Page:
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“Binti Jua is a western lowland gorilla female in the Brookfield Zoo, in Brookfield, Illinois. Binti is most well known for an incident which occurred on August 16, 1996, when she was eight years old.

A three-year old boy climbed the wall around her zoo enclosure and fell 18 feet onto concrete below, rendering him unconscious with a broken hand and a vicious gash on the side of his face.

Binti walked to the boy’s side while helpless spectators screamed, certain the gorilla would harm the child. Another larger female gorilla approached, and Binti growled.

Binti picked up the child, cradling him with her right arm as she did her own infant, gave him a few pats on the back, and carried him 18 meters (59 ft) to an access entrance, so that zoo personnel could retrieve him. Her 17-month-old baby, Koola, clutched her back throughout the incident. The boy spent four days in the hospital and recovered fully.”

Binti Jua has a daughter with the late, wild-born silverback Abe, named Koola. She also has a son with another wild-born silverback, named Ramar, who was purchased by Jack Badal as a baby and was trained to do circus stunts. Ramar inspired a book called Jungle to Stage. Their son is named Bakari and resides at the St. Louis Zoo with his half-brother, Nadaya. Binti has one granddaughter, born to her daughter Koola and silverback Ramar, named Kamba.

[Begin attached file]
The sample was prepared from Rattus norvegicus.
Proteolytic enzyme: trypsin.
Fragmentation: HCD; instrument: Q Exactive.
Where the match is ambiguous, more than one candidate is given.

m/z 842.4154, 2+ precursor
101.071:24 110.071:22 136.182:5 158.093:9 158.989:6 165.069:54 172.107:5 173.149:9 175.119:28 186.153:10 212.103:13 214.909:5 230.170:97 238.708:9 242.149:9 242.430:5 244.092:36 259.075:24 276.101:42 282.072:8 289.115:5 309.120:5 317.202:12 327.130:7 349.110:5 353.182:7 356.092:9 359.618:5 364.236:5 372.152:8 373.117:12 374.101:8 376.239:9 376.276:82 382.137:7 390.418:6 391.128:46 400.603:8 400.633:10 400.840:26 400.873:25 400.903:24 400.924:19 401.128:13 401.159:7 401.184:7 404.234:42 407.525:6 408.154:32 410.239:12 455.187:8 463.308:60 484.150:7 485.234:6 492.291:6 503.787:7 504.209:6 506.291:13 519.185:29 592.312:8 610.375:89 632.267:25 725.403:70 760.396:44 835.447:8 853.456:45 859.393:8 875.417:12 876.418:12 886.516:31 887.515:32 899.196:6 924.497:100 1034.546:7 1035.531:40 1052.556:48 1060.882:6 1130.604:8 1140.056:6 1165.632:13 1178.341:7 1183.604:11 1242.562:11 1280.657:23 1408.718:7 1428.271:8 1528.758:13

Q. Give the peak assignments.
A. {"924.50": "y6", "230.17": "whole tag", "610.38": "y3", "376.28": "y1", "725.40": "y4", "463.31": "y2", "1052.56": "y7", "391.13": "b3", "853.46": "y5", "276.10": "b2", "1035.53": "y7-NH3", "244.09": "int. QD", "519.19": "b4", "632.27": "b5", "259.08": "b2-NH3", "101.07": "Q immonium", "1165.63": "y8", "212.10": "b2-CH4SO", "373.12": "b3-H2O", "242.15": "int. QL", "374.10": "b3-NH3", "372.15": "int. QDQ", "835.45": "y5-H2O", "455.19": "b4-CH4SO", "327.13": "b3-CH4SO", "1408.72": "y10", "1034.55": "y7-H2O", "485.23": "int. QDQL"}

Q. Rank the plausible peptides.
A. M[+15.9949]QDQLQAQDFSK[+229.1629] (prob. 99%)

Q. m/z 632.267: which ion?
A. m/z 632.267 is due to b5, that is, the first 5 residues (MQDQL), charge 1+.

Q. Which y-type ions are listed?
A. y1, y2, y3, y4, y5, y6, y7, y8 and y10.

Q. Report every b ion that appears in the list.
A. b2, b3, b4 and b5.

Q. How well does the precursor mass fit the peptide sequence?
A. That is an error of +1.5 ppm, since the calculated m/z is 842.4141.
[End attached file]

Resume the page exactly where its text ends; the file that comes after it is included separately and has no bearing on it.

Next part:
After the incident, experts debated whether Binti’s actions were a result of training by the zoo or animal altruism. Because Binti had been hand-raised, as opposed to being raised in the wild by other gorillas, she had had to be specially trained to care for an infant and to take her child to personnel for examinations. One could assume that this training resulted in her behavior when the little boy fell into her enclosu Primatologist Frans de Waal, however, uses Binti Jua as an example of empathy in animals.

However, there are many other examples of animals (especially primates) demonstrating apparent altruism. The strongest argument for the altruistic explanation involves a situation very similar to Binti’s, in which a male gorilla named Jambo, of Jersey Zoo, protected a 5-year-old child who had fallen into his enclosure. Jambo was not trained to care for children and was raised in captivity by his own gorilla mother, so that his actions may have involved an instinctive sense that the child needed his help. Similar behavior has been seen in chimps who “comfort” each other after an attack or other trauma.

If only humanity would show as much dignity and care for all beings.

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